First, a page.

Must-have features for Shenmue HD

Now that Shenmue III is a reality, and with Sega snapping up related domains, it’s more likely than ever that we’ll see the two Dreamcast games – both among my favourites ever – coming to modern hardware. As I have done with all previous versions, I’ll be buying it on every platform available so as to maximise the series’ commercial viability and do my part, but what does Sega need to do to make this the best possible revival? I have a few ideas…

Shenmue HD

  • Offer a Japanese language option. Freed from the limitations of a GD-ROM, there’s no excuse not to rectify the single biggest complaint about the English-language releases. Even if the Hong Kong where everyone spoke Japanese made little sense, the PAL Dreamcast version of Shenmue II was light years ahead of the truly horrendous dub for the Xbox edition, and for a game that so celebrated Japan, the decision to dub the original was baffling. Although I can only understand one word in a dozen, my Japanese copy of Shenmue is my preferred medium for a playthrough nowadays. This shortcoming must be rectified in the re-release, whether it’s by including only the Japanese dialogue or by making everyone happy with a toggle.
  • On similar lines, base it on the Japanese game. The stories of how Sega paid to feature real products in Shenmue – the opposite of how product placement is supposed to be done – is one of the famous examples of the mismanagement that led to the series’ crippling budget, but I’d still like to see the realism of buying Coca-Cola while checking my Timex watch added back in. If this is to be the definitive version, we can’t overlook how the little touches like this were what made people fall in love with Shenmue’s world. And if you don’t want to pass the cost on to the consumers, make it paid DLC. I’d buy it.
  • Port the Dreamcast version of Shenmue II, not the Xbox one. Putting aside the dub issue, although it was technically superior and better in some areas, the odd differences in environmental geometry between the DC and Xbox versions often left the Microsoft one coming up short. If this is to be the full-fat, best-of-both-worlds Shenmue experience, I want all the signs from the Dreamcast game. Someone should also point out that vending machines in Hong Kong offering prices in Japanese yen makes no sense, especially when they correctly operated in Hong Kong dollars the first time around.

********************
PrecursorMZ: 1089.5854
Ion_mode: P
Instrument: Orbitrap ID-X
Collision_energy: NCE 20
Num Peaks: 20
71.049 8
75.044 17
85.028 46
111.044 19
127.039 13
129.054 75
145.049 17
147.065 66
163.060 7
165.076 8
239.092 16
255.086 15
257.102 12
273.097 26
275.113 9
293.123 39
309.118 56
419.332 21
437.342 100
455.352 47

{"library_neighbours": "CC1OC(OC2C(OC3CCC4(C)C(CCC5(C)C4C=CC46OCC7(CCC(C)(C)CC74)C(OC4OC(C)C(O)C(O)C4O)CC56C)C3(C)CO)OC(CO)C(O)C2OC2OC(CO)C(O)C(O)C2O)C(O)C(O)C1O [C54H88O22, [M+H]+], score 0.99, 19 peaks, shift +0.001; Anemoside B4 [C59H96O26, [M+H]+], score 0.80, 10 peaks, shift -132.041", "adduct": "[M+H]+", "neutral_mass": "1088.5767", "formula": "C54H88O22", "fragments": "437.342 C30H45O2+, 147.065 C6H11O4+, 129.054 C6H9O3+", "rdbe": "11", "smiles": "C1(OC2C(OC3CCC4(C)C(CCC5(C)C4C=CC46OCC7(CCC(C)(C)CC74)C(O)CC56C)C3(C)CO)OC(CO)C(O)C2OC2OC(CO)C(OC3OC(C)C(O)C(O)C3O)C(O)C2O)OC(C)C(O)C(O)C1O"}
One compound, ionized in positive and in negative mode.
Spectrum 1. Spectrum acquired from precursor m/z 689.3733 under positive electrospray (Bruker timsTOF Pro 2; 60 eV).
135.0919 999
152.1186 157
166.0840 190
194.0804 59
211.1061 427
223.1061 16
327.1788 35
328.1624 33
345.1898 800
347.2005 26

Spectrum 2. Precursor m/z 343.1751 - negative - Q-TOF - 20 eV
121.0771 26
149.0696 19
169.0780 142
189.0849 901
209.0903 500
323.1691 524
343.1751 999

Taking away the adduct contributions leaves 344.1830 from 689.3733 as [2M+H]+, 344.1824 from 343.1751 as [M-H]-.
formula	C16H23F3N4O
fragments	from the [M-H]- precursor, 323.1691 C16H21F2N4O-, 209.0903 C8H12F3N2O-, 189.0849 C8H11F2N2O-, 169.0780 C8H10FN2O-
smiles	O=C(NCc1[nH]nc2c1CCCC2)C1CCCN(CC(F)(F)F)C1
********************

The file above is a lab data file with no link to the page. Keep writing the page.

• But still fix the pop-in and slowdown. This was something that the Xbox game indisputably got right. The slowdown and characters materialising two feet in front of you was bad in Shenmue and downright terrible in Shenmue II, which really pushed the Dreamcast beyond its limits. There won’t be any excuse for modern hardware not to be throwing Shenmue round at full speed. And improve the quality of the 32kbps MP3s used for dialogue while you’re at it.
  • Make it widescreen while you’re at it. I’d hope this goes without saying, but Sonic Adventure for the Xbox 360 and PS3 was pillarboxed 4:3. Fans have got Shenmue most of the way there with emulators, so Sega can’t fall short here.
  • Dual-analogue controls. We’re now far enough removed for me to admit that the Dreamcast controller isn’t particularly enjoyable to use. Shenmue did a decent job with the tools available, but the HD version must give us analogue movement and use the two sticks to remove the need for hand gymnastics if you want to run around (up on the D-pad and hold left trigger) while admiring the scenery (analogue stick, also on the left). By all means keep the movement on the D-pad for authenticity’s sake, but dual analogue simply must be an option.
  • Give it online leaderboards and theme them like Shenmue Passport. The oft-forgotten fourth disc of Shenmue offered a cut-scene viewer, music player, and tech demos that gave information on all the systems at play in simulating the world. What it also allowed you to do was go online to read detailed background information on every NPC in the game – finally settle those arguments over the blood type and zodiac sign of the girl in Hokuhoku Lunches – as well as view maps, gameplay stats, and global leaderboards for the numerous mini-games. None of this has worked since 2002, so I’d love to see this all make a comeback with the more robust online infrastructures of the current consoles behind it.
  • Don’t be afraid to use Shenmue II to improve the first one. I might generally prefer the first game, but I’m not so hung up on it being authentic that I’ll turn down the backporting of the numerous mechanical improvements of Shenmue II. Being able to skip ahead when waiting for an appointment, for instance, was an undeniable benefit.

No excuses, Sega.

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